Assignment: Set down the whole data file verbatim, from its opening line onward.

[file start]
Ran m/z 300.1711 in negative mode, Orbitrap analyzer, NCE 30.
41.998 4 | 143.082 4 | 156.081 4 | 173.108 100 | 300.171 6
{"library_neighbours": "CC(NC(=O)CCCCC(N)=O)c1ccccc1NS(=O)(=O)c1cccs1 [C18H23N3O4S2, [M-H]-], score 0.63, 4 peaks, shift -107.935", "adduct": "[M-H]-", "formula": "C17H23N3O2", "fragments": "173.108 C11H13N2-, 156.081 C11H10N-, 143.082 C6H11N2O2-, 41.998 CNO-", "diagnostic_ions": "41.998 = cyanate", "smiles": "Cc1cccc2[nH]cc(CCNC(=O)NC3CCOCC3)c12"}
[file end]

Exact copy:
Ran m/z 300.1711 in negative mode, Orbitrap analyzer, NCE 30.
41.998 4 | 143.082 4 | 156.081 4 | 173.108 100 | 300.171 6
{"library_neighbours": "CC(NC(=O)CCCCC(N)=O)c1ccccc1NS(=O)(=O)c1cccs1 [C18H23N3O4S2, [M-H]-], score 0.63, 4 peaks, shift -107.935", "adduct": "[M-H]-", "formula": "C17H23N3O2", "fragments": "173.108 C11H13N2-, 156.081 C11H10N-, 143.082 C6H11N2O2-, 41.998 CNO-", "diagnostic_ions": "41.998 = cyanate", "smiles": "Cc1cccc2[nH]cc(CCNC(=O)NC3CCOCC3)c12"}